Prescribing a dose of healthy skepticism

Headlines declare wine is good for your health. So is a small bit of dark chocolate. Then, they say it’s not. One day coffee is bad for you and the next it’s good.

We’re bombarded with health messages daily from companies selling things, advocacy groups promoting their agendas and journalists trying to sift through it all.

Who are you to believe? Unless you have a degree in epidemiology, it’s very difficult to discern the valuable information from all the garbage.

In his new book, “The Healthy Skeptic,” journalist Robert Davis gives readers some quick tips to become better consumers of health care information.

“A healthy skeptic carefully and critically evaluates each piece of advice taking into account not only its source but the science behind it,” Davis writes.

Davis has 20 years’ experience as a health and medical journalist, as well as a Ph.D. and M.P.H. in health policy and public health. He teaches at Emory’s school of public health.

In the book, Davis uses common examples of over-hyping that upon inspection often prove incomplete or even misleading, such as misguided dieting advice and the total prevention promises of lowering cholesterol and wearing sunscreen.

He also offers several examples of how overzealous health promoters have led consumers astray, such as Oprah’s on-air full body CT-Scan; Katie Couric’s promotion of colonoscopies before the recommended age of 50; and the unproven but nearly messianic messages about cancer screening.

Davis gives health promoters the benefit of the doubt that their errors result from having to snag consumers’ attention while competing with thousands of messages bombarding them daily.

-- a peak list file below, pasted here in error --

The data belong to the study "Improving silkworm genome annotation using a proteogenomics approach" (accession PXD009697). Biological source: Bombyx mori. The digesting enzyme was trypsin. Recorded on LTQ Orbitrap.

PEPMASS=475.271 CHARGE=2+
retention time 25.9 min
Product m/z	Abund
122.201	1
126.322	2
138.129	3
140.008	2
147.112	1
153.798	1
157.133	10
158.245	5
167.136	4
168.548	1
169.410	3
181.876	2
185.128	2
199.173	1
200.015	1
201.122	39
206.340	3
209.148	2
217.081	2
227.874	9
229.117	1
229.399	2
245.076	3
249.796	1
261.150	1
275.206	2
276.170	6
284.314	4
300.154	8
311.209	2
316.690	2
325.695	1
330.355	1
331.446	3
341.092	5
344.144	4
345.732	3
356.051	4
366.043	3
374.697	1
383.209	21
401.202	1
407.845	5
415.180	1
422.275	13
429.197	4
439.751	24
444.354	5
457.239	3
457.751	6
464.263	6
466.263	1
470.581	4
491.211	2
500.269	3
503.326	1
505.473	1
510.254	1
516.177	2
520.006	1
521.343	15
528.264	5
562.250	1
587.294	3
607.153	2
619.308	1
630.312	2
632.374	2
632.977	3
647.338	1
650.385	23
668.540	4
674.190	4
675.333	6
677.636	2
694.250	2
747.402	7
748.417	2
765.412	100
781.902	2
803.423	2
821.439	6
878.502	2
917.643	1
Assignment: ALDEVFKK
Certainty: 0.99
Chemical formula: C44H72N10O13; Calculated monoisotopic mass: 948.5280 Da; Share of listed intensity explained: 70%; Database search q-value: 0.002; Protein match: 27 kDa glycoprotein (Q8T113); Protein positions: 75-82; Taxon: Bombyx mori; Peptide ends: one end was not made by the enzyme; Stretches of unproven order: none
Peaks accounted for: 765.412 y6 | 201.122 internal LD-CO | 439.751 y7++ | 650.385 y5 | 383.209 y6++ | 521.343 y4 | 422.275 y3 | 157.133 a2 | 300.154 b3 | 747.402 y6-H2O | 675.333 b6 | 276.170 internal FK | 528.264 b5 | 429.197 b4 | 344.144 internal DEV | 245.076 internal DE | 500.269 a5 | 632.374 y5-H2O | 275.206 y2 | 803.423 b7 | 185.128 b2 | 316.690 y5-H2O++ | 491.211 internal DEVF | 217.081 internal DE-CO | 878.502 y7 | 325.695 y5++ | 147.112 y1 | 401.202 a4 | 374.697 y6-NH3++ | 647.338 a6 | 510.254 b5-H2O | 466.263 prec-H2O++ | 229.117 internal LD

“To convey complex scientific information in this environment, health promoters may resort to oversimplifying or sensationalizing,” Davis writes “They may not necessarily lie to us, but like anyone else trying to sell something, they don’t always give us the full truth, either. Instead, what we may get, even from individuals and organizations with the most altruistic of motives, is hype, half-truths and spin.”

Davis offers eight questions to help readers assess the science behind a health message before drawing conclusions. I doubt the average consumer will apply his evaluation techniques, but certainly anyone who buys the book would find them helpful. And this should be required reading for health and medical journalists.

The Healthy Skeptic’s eight key questions:

  1. What kind of study is behind the research? Is it a gold standard randomized clinical trial or is it an observational population study? The latter can only show strong associations and never definitively prove a risk or benefit.
  2. How big is the effect shown in the study? The larger the effect the more believable it is.
  3. Could the findings be a fluke? In other words, is it statistically significant?
  4. Who was studied? Do the study subjects closely resemble the population for which the the conclusions are being extrapolated?
  5. Is there a good explanation? Is there a believable biological explanation for the study’s findings?
  6. Who paid for the research? Could the funding source have influenced the researchers, either consciously or subconsciously?
  7. Was it peer reviewed? Did it appear in a respected journal that required other scientists to critique it first?
  8. How does it square with other studies? Individual studies are pieces of a larger puzzle and the entire puzzle must be examined before conclusions can be drawn.